Brexit round-up: Economy grows in Q3

The UK economy grew in the third quarter, beating predictions in the city that it would begin to slow down after the referendum result.

However, there are calls for chancellor Philip Hammond to use his upcoming Autumn Statement to announce measures to support business investment and productivity.

Here is a round-up of the most important Brexit-related stories this week.

Economy grows after Brexit vote
GDP growth was 0.5% in Q3, according to the Office for National Statistics.

The growth was slower than the 0.7% rate in the previous quarter, but stronger than City of London forecasts of 0.3%.

Growth was driven by a strong performance of the service sector which grew by 0.8% in Q3. However, the other sectors including manufacturing (1%), production (0.4%) and agriculture (0.7%) saw falls in growth following the EU referendum.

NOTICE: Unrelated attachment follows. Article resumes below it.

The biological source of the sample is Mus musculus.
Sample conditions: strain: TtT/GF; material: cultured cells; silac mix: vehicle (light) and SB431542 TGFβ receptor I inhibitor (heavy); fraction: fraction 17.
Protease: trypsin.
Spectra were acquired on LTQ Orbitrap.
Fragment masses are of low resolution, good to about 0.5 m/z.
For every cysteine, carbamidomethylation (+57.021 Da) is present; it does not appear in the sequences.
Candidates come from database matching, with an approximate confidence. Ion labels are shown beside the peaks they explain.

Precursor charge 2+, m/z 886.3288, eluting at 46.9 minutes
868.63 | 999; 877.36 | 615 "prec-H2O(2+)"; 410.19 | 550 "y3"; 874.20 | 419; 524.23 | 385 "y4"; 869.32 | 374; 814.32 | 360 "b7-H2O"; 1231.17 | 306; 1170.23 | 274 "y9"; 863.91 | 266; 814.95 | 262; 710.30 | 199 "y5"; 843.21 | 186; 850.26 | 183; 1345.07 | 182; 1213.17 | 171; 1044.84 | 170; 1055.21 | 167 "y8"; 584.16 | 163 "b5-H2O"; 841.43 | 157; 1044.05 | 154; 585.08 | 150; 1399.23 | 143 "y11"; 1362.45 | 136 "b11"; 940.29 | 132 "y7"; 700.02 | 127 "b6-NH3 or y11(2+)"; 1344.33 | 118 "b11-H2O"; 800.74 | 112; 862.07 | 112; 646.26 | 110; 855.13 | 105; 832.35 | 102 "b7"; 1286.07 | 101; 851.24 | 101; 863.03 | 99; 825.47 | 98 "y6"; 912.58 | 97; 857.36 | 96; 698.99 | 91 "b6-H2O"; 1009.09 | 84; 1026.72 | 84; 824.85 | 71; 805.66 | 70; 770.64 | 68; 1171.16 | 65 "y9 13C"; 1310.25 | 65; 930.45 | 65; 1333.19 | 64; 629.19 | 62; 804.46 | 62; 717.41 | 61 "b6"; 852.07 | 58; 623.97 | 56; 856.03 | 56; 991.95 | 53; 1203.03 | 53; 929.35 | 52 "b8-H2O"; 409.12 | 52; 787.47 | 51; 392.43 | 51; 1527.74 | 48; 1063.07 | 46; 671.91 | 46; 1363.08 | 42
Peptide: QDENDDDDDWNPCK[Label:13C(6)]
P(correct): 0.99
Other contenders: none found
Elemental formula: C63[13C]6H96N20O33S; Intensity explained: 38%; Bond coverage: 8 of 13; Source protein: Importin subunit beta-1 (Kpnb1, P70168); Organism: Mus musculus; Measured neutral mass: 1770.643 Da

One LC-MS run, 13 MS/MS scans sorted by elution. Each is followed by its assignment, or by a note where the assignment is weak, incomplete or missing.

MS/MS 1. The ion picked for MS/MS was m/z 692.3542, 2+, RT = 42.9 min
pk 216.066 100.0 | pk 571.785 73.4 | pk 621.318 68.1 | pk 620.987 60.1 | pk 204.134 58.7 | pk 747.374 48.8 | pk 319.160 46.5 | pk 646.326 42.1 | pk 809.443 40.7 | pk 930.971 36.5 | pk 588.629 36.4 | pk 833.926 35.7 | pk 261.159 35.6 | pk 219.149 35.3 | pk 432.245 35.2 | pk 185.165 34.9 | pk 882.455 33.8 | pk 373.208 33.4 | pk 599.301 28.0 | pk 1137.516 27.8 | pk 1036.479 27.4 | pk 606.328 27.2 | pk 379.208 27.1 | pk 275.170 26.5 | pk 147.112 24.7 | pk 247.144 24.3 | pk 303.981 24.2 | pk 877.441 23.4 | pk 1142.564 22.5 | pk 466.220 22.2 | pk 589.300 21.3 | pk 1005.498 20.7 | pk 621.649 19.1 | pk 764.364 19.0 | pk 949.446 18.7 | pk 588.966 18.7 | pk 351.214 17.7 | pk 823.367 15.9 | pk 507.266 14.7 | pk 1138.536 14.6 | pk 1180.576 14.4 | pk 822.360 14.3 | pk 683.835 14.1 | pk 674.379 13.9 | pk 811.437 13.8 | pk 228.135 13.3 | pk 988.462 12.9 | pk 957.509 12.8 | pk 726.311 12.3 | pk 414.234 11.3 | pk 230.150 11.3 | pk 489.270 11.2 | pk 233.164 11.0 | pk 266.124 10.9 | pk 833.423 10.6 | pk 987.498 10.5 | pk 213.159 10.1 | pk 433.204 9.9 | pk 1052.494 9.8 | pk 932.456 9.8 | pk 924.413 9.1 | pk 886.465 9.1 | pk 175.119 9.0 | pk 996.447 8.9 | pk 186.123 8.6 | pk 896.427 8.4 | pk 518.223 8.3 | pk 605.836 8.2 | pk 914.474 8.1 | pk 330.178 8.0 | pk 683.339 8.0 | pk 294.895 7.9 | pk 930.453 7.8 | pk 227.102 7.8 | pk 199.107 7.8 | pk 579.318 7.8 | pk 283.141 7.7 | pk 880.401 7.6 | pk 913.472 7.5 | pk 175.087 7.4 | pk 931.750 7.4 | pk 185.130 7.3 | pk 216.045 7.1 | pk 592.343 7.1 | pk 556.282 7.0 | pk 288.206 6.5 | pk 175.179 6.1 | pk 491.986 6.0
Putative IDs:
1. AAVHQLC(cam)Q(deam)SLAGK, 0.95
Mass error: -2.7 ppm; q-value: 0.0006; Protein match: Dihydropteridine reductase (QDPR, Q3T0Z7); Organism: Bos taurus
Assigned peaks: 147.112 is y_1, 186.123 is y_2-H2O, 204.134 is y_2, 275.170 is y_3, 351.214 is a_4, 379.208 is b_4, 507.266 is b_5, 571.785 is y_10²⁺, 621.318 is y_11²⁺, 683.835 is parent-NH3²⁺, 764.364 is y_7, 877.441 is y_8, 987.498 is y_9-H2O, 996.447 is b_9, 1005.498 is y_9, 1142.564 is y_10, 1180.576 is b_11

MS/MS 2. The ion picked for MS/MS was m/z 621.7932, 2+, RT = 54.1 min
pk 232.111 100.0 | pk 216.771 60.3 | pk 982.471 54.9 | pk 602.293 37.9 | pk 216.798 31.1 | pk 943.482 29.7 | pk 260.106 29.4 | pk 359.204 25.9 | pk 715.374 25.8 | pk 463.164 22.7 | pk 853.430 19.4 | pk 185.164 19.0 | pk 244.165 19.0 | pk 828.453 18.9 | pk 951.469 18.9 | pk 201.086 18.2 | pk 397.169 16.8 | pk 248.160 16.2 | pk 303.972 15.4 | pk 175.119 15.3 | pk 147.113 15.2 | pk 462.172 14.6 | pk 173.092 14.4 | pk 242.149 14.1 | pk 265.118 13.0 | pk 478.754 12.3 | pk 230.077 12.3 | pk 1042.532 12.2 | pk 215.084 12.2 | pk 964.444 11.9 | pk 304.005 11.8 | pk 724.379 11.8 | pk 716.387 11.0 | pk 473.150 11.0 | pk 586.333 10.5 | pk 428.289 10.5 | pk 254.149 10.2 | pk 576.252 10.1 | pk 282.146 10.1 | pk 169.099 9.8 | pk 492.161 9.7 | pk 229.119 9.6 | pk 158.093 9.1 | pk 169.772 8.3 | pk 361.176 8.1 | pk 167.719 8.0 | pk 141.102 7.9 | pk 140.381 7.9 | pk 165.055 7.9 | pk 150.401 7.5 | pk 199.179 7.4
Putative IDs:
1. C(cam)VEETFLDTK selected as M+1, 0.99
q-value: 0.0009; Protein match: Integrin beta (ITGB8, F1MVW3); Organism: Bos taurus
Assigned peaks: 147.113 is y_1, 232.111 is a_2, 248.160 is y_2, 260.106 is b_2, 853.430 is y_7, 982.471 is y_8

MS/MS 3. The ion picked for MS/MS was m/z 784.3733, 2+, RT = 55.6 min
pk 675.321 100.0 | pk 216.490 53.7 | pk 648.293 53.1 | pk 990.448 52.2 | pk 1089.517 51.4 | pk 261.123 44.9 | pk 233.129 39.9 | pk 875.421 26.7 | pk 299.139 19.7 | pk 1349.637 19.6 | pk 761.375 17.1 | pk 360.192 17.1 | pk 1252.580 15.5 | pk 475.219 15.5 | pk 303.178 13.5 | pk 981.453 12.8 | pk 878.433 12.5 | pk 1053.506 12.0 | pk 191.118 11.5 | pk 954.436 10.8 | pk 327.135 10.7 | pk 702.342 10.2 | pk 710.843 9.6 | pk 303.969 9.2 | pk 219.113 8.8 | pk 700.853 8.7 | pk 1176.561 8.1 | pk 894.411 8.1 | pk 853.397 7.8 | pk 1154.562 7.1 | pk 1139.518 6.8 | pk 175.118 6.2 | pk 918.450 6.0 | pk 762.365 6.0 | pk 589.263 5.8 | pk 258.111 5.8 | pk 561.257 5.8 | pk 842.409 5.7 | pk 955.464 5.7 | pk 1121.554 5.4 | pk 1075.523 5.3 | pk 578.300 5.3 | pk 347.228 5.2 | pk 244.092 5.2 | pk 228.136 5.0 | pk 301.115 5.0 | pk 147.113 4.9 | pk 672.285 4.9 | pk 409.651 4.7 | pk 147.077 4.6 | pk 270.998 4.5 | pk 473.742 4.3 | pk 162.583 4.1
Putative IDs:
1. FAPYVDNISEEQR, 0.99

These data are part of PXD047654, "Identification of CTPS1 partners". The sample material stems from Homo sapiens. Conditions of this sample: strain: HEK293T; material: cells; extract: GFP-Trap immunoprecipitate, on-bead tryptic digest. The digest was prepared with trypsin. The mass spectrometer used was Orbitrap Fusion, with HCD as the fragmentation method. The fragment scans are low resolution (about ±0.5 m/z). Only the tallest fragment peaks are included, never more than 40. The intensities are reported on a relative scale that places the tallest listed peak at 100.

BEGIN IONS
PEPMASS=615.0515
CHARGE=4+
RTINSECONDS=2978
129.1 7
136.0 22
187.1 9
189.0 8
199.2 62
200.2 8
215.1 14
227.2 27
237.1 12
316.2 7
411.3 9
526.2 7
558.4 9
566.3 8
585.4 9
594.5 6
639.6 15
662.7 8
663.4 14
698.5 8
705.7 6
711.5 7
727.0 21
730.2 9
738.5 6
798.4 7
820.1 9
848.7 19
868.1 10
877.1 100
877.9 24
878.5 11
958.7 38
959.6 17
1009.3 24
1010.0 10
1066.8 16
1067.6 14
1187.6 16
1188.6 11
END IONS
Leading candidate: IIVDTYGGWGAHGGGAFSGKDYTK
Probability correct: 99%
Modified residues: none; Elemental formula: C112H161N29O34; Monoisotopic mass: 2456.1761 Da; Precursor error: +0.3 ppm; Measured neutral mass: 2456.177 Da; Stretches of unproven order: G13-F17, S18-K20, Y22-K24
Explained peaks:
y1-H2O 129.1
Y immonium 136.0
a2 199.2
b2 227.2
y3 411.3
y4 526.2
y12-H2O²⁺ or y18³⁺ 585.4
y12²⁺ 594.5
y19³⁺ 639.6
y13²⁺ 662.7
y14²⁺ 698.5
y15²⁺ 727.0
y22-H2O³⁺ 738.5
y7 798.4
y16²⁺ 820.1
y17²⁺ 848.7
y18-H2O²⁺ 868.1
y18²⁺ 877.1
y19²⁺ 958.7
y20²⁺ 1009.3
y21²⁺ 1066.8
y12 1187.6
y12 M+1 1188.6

Graham Spooner, investment research analyst at The Share Centre, said:

“Whilst it’s too early to call on the long term Brexit effect, the general consensus among economists is to remain relatively cautious as there will be a moderating of economic growth in years to come.”

Deterioration in public finances
Philip Hammond could face ongoing challenges with the public finances over the coming years, according to research by the Resolution Foundation.

The report analyses the economic impact of resetting fiscal policy to boost investment spending and increase support for working families.

By applying the changes, the chancellor could be faced with a £84 billion borrowing black hole across the 5 years period to 2020/21 with the annual deterioration reaching £23 billion in 2019/20.

Furthermore, this could increase surplus to £13 billion by 2019/20, above the previous £10 billion surplus pencilled by George Osborne.

Matt Whittaker, chief economist at the Resolution Foundation, said:

“Rather than announcing very significant further tax rises or spending cuts in the face of renewed economic headwinds, the chancellor is right therefore to press the fiscal reset button and set a new economic course for the remainder of the parliament.”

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